Is it meaningful to compare some hypothetical, absolute measure of *all* crime (which is practically meaningless) with the view of "overall" trends as presented by the official crime figures? The BBC reports the official figures because they combine the two most comprehensive datasets available - police recorded figures and the British Crime Survey (BCS). A close reading of the official figures shows that police figures and BCS findings tend to complement and reinforce each other (eg when one takes into account changed police recording practices, etc) - including categories in which crime has fallen. Indeed, BBC1's Panorama (17/4/05) reported that the Association of Chief Police Officers acknowledged that violent crime had remained stable (or had fallen) since the late 1990s.

For the BBC to be justified in "cherry-picking" crime rises from the official crime figures (in headline news coverage), there would have to be some comprehensive crime dataset in opposition to the official data (in ways which support the BBC's focus on "rises"). To my knowledge there is no such dataset.

You write:
> Neither the BCS nor the recorded crime statistics get anywhere
> near a measure of overall crime and it might be the people's
> reluctance to believe the official figures is a reflection
> of this.

Most people are acquainted with the official crime figures only to the extent that they're reported by the media - which, as I've indicated, tends to cherry-pick crime rises. So it's unsurprising that people don't believe crime is falling in most areas covered by the official figures. After all, they've been hearing (in the media) that crime is "rising" on a continual basis for years/decades.

The perceived risk of crime, for most people, is taken from the media rather than from personal experience. Two-thirds of the people polled by 'Frontline' (a Channel 4 documentary on crime, 4/10/95) said they received most of their information on crime from TV. The reporter, Julie Flint, commented that on questioning people about their crime fears, the majority had no personal experience of crime, but they’d seen how bad things "really were" on TV. This is common sense - we're bombarded on a *daily* basis by media coverage of crime. Most people are affected directly by crime much less frequently. For example, the average house will be burgled only once every 50+ years.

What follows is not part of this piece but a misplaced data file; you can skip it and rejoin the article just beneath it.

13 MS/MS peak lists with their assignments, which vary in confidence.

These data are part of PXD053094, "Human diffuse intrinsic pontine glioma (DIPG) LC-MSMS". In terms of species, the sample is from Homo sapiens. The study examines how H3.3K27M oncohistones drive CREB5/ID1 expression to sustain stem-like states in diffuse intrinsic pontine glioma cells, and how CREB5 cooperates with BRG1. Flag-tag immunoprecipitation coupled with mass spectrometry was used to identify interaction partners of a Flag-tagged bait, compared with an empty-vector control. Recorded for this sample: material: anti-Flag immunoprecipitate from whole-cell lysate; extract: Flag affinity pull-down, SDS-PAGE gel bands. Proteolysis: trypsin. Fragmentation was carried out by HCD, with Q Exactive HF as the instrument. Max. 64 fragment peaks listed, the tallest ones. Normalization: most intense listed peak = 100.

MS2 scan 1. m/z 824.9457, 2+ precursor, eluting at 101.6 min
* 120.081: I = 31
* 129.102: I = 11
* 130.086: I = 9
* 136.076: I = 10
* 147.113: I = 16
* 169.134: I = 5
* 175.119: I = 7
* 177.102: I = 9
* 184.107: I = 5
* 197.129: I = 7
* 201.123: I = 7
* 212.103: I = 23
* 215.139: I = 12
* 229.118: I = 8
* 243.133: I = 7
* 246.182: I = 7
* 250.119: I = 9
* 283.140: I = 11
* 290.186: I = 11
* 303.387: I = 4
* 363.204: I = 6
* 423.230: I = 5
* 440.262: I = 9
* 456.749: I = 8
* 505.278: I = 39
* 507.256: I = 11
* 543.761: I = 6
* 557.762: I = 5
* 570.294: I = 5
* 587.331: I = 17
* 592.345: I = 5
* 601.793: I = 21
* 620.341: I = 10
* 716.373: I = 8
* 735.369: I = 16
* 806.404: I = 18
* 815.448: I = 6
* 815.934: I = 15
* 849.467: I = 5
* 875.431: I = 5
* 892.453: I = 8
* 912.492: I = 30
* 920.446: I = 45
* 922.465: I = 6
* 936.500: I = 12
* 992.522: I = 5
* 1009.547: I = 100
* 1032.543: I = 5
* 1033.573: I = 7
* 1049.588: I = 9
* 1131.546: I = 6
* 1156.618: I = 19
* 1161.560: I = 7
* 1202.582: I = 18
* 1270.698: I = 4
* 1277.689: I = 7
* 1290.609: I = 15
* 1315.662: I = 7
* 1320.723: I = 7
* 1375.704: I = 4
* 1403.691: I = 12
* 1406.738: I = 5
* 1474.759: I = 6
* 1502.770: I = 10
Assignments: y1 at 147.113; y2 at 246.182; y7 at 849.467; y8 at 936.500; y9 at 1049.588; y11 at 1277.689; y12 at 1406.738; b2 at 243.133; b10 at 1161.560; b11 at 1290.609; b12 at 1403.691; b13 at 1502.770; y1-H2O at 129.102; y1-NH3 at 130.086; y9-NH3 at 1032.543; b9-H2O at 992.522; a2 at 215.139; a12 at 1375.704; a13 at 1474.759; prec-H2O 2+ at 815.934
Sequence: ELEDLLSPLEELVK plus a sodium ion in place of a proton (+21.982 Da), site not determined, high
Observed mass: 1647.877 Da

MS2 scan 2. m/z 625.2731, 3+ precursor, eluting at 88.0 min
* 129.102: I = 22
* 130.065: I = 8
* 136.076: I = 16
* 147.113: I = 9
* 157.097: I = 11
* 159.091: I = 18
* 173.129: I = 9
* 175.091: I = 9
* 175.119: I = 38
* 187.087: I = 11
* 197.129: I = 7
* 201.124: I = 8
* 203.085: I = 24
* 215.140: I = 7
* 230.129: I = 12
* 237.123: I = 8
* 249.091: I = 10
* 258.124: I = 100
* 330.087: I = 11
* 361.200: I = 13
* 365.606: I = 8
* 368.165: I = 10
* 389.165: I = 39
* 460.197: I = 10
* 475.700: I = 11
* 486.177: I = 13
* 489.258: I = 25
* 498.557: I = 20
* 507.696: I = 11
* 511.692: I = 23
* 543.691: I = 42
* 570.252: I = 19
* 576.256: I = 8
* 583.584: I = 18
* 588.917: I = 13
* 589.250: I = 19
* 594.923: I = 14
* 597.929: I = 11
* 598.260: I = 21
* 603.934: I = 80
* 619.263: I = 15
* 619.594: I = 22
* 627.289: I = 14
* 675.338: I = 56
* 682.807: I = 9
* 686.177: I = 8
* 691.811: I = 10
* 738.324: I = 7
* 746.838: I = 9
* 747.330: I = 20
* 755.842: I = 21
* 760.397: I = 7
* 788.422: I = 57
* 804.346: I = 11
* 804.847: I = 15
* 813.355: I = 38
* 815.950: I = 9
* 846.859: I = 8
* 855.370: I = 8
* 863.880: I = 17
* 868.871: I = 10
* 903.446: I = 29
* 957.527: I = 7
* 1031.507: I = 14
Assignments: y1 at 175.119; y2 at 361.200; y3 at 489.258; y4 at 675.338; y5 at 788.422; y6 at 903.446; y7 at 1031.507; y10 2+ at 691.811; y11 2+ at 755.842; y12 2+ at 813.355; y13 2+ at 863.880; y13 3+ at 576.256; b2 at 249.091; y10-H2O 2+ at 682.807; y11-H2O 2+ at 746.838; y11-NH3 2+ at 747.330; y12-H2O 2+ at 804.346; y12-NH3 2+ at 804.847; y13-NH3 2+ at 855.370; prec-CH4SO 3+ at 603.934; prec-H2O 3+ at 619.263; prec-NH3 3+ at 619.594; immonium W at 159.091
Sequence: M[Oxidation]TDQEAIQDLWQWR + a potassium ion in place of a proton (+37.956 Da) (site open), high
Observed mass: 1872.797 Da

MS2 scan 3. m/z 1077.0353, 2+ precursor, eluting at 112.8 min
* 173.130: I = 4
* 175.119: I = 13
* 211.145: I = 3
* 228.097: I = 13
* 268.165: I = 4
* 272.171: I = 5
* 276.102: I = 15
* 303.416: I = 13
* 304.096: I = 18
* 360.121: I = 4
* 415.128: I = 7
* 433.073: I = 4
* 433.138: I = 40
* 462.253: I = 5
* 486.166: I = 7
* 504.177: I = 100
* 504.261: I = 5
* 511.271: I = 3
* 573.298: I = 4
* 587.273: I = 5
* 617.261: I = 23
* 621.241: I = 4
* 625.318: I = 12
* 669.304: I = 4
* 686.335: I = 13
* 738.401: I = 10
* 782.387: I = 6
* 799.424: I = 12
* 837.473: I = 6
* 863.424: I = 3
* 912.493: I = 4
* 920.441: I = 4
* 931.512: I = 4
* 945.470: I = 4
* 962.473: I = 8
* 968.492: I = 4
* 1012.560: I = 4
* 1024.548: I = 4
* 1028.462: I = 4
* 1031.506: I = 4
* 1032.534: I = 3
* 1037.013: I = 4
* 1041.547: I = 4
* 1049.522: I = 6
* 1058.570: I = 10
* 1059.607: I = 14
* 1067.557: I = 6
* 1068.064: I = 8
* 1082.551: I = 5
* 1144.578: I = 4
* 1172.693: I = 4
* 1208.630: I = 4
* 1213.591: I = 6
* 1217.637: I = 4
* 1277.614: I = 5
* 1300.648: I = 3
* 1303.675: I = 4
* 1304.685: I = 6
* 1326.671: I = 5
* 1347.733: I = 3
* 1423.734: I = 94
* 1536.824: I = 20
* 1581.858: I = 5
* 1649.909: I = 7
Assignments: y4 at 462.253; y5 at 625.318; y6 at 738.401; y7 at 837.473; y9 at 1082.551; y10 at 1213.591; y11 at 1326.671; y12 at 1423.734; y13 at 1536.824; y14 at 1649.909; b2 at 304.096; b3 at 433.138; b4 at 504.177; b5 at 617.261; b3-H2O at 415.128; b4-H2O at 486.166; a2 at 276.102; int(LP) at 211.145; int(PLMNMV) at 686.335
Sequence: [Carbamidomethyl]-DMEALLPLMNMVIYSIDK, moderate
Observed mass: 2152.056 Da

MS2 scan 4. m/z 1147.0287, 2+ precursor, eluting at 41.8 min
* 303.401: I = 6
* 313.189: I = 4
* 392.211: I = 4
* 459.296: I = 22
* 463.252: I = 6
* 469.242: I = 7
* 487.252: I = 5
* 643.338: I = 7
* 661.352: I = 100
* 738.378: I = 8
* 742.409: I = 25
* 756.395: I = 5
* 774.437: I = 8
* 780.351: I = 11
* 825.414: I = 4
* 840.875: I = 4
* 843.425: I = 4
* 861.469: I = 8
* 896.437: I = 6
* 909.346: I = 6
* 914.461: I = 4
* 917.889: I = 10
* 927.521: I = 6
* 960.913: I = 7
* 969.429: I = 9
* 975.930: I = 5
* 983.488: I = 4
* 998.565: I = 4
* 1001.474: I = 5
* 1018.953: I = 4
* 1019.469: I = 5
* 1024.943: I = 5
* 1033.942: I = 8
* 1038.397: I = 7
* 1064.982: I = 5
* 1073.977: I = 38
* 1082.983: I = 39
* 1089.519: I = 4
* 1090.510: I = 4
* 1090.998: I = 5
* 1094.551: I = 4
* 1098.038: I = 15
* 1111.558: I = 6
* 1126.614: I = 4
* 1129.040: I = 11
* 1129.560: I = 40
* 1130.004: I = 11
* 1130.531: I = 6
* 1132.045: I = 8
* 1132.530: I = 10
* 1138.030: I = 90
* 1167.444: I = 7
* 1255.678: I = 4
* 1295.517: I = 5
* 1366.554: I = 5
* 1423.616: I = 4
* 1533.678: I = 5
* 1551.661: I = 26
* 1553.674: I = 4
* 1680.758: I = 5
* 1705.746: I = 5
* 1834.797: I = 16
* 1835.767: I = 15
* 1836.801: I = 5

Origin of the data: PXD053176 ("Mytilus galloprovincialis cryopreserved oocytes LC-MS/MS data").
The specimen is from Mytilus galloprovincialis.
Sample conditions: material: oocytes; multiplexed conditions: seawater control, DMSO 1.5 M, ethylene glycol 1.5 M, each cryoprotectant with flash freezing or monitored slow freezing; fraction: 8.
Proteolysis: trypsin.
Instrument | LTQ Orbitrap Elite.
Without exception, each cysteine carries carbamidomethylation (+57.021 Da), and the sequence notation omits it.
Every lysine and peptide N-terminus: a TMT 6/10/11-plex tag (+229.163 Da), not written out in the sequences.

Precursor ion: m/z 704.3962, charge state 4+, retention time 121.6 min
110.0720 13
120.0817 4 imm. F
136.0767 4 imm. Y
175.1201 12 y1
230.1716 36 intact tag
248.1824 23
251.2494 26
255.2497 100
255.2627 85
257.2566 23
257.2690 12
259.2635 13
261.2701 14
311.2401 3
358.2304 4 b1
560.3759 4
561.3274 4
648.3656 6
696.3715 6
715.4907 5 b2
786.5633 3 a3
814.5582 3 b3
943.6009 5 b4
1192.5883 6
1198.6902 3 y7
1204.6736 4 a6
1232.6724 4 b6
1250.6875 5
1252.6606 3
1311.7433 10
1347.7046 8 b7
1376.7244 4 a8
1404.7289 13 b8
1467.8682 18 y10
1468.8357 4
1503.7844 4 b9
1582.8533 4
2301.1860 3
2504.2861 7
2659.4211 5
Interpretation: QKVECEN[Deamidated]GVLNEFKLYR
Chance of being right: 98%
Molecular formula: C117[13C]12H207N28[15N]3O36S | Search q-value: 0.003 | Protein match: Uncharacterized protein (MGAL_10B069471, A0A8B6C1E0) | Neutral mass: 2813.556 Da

You write:
> There is a concern that focusing on positive trends is "soft",
> that we must always be holding the executive to account on
> where systems don't work.

I suspect this fear of appearing "soft" is closer to the real reason for the BBC's cherry-picking than legitimate concerns with the comprehensiveness of the official figures. We're paying a huge price for this in terms of a public fear of crime which is out of all proportion to the risk of crime for most people. And we're paying a huge price in terms of the political scaremongering (in all the main political parties) which exploits media obsession with "escalating" crime.

Best wishes,

Brian
Media Hell

Notes: Police figures vs British Crime Survey (BCS)

Since 2001/2002, the official crime reports have combined police recorded crime figures with the results of the British Crime Survey (one of the world's largest and most respected crime surveys).

The first of the combined reports, Crime in England and Wales 2001/02, presents these two series of figures as being complementary and of together providing "a better picture of crime than could be obtained from either series alone". It goes on to describe the differences between police and BCS figures:

"Police statistics provide a good measure of trends in well-reported crimes, are an important indicator of police workload, and can be used for local crime pattern analysis. For the crime types it covers, the BCS [British Crime Survey] can provide a better reflection of the true extent of crime because it includes crimes that are not reported to the police. The BCS count also gives a better indication of trends in crime over time because it is unaffected by changes in levels of reporting to the police, and in police recording practices." [From the preface]

Click here for more details on the official crime figures >